It’s difficult for any parent, that after a lifetime of Mama-Bearing or Tiger-Parenting, helicoptering, free-ranging, or snow-plowing, after all those years of carrying, cajoling, and chasing their way up the mountain, you’re just supposed to launch them into the world at the exact moment they’re most reckless and least likely to follow instructions. Of all the tasks that parenting requires, the hardest one is letting go. Everyone knows the joke, that they’ll learn the hard way just like we did. But for special needs parents, the joke is cruel; developmentally they’re expected to challenge what we say, but their life may depend on accepting it.
You want more time to make sure.
They’re ready whether you are or not – flexing their wings, testing the wind, looking beyond your fears. You’re rechecking the safety straps, smoothing feathers, praying they fly true, that they follow your advice. You’re fretting over all you haven’t taught them. You think of Daedalus fastening wings to Icarus atop some ancient Mediterranean peak, under this same brilliant sun. He knew wax and feathers wouldn’t be enough to keep his child safe should he fly directly into danger, distracted by the view, overwhelmed by the delicious freedom of the wind. Soaring out of his father’s reach, he’d feel invincible, unbound by human rules. Did Daedalus silently pray for safety while announcing the sure and beautiful flight ahead? Maybe he wondered if he should go first to make the sun move aside, or thought, too late, as Icarus dove off the precipice, that he should have given his son one more swimming lesson, just in case. If he, the inventor of flight, underestimated the danger to his child so tragically, what rare courage will you need to let yours try anyway?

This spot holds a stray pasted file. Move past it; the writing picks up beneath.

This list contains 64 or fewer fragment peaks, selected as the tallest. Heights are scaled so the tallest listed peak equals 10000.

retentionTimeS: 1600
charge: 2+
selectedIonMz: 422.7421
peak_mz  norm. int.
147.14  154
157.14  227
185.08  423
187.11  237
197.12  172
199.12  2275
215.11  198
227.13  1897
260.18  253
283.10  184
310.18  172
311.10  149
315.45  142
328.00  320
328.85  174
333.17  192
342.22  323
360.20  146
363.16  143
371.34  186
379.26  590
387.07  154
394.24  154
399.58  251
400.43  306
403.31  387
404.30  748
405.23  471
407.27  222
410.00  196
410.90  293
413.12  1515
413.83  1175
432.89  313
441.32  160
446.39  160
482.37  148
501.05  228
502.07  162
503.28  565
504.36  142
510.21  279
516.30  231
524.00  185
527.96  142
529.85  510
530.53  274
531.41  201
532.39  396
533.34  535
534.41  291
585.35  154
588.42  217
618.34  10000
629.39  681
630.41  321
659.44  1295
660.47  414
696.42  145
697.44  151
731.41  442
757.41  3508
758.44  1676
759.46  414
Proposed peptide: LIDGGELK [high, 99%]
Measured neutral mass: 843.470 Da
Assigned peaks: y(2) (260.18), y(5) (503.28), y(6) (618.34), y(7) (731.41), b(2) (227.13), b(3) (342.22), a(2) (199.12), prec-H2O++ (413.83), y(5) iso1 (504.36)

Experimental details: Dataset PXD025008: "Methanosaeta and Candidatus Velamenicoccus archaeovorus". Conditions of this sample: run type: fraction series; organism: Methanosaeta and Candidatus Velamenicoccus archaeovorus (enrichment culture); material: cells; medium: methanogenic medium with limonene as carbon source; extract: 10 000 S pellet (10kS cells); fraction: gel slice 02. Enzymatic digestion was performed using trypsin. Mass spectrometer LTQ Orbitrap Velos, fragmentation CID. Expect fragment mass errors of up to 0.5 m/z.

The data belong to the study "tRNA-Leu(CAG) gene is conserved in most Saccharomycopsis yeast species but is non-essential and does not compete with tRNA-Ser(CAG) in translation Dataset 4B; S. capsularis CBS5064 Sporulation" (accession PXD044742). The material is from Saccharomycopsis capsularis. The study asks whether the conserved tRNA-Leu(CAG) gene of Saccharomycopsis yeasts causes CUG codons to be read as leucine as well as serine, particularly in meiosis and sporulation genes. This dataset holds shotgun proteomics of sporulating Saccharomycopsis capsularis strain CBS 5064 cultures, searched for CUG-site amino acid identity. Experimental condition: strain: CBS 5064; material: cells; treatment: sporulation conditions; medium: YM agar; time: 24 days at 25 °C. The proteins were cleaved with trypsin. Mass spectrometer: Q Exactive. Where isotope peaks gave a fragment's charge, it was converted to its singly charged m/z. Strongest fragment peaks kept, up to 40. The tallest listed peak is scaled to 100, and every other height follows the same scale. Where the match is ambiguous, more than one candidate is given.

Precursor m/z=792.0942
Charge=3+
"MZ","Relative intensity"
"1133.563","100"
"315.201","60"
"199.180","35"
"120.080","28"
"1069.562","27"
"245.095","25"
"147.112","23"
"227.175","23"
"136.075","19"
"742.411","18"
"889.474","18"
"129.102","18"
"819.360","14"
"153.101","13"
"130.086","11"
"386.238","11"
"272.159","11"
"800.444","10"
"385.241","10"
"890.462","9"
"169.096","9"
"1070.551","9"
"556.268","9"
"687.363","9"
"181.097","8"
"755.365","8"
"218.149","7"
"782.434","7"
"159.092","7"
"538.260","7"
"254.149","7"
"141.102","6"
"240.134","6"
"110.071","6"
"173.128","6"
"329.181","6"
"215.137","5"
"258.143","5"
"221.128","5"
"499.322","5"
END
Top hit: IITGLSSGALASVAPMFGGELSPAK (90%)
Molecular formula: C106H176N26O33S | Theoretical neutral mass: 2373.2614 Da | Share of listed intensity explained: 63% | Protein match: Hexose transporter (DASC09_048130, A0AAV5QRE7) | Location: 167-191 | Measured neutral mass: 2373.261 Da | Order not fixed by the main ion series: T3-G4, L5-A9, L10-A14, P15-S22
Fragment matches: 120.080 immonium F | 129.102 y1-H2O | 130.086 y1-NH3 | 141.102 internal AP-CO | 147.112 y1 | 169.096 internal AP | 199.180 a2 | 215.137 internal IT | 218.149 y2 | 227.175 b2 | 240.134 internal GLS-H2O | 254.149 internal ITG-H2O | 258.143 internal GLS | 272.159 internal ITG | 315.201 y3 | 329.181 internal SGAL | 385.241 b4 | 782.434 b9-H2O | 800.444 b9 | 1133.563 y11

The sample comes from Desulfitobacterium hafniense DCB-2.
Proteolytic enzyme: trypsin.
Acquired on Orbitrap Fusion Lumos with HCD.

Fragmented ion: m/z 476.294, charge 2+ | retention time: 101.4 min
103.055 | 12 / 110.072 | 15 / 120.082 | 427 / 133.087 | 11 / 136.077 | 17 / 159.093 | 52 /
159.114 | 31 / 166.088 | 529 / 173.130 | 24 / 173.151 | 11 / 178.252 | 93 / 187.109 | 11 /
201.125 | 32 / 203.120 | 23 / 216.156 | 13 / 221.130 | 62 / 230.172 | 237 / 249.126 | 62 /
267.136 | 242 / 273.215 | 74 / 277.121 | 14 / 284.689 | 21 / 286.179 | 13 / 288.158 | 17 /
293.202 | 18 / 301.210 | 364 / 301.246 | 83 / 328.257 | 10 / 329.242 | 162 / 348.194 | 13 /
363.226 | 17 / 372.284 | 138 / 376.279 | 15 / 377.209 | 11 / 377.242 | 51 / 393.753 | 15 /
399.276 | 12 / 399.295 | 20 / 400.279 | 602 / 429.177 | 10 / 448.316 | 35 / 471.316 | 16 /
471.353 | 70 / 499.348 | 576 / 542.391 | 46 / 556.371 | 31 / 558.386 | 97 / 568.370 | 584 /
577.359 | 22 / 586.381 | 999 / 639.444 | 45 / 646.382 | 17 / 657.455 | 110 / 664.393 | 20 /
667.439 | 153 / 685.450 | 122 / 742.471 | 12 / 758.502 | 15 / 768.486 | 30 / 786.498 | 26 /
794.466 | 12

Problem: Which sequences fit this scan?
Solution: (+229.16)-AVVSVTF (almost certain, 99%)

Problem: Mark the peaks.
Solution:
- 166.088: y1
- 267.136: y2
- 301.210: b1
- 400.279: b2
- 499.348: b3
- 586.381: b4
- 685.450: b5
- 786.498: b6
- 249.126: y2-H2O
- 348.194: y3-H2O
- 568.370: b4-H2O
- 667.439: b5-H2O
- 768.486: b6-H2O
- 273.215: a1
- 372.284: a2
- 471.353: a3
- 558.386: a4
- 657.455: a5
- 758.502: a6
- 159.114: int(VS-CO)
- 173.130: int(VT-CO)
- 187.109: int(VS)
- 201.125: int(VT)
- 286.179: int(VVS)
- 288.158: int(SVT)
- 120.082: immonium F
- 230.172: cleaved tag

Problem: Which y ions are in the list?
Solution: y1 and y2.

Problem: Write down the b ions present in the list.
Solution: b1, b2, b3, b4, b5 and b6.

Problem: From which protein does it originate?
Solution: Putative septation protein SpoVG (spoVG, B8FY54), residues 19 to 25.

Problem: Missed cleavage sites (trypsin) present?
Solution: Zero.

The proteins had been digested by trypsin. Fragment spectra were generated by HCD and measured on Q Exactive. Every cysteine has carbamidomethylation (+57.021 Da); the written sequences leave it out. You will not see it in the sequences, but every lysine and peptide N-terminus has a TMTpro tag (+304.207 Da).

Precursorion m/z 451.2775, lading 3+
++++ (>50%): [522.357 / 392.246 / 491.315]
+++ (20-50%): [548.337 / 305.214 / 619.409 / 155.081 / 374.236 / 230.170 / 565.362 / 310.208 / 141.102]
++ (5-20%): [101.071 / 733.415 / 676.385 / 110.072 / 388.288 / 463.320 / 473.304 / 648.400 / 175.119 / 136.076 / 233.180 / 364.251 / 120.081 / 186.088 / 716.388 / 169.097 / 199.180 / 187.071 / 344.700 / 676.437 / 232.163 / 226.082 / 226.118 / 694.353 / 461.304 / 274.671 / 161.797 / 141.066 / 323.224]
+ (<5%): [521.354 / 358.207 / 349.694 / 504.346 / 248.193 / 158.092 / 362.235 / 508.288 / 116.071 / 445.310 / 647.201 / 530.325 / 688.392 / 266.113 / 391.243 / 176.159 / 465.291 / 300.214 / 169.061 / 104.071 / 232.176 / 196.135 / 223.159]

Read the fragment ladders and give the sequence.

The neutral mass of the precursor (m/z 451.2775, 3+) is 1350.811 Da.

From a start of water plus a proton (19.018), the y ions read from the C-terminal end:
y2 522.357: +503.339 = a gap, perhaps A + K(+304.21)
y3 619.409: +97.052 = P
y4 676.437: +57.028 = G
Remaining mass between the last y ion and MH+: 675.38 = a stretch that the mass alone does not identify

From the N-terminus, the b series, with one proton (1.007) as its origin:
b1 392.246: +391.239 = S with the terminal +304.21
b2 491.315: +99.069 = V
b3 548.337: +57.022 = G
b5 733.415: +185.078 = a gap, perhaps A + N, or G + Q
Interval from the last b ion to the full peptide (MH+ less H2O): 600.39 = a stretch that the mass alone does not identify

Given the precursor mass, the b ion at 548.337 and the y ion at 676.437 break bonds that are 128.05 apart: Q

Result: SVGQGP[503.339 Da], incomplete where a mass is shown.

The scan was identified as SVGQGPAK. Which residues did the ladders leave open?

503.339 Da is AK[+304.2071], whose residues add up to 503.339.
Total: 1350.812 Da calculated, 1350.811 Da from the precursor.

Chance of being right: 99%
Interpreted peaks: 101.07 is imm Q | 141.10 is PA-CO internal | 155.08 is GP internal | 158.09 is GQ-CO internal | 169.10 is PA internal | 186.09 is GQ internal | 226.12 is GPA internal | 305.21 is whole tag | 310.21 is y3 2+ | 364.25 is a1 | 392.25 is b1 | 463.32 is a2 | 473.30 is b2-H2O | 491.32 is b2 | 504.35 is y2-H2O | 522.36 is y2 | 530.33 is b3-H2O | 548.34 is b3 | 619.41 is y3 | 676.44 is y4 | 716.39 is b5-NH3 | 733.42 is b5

The mountain, once enchanting, is stoic, silent. The wind is teasing, wild. The sun has seen it all and isn’t shy – “You’ve collected courage by the thousands and now you’ll watch them fly.”
In addition to writing, Yalisha Case knows how to make a seven course meal using only cassava, can pack five kids and all their gear in the van without crying once, and enjoys picking glitter out of cracks in the floorboards in her spare time.
photos also by Yalisha Case.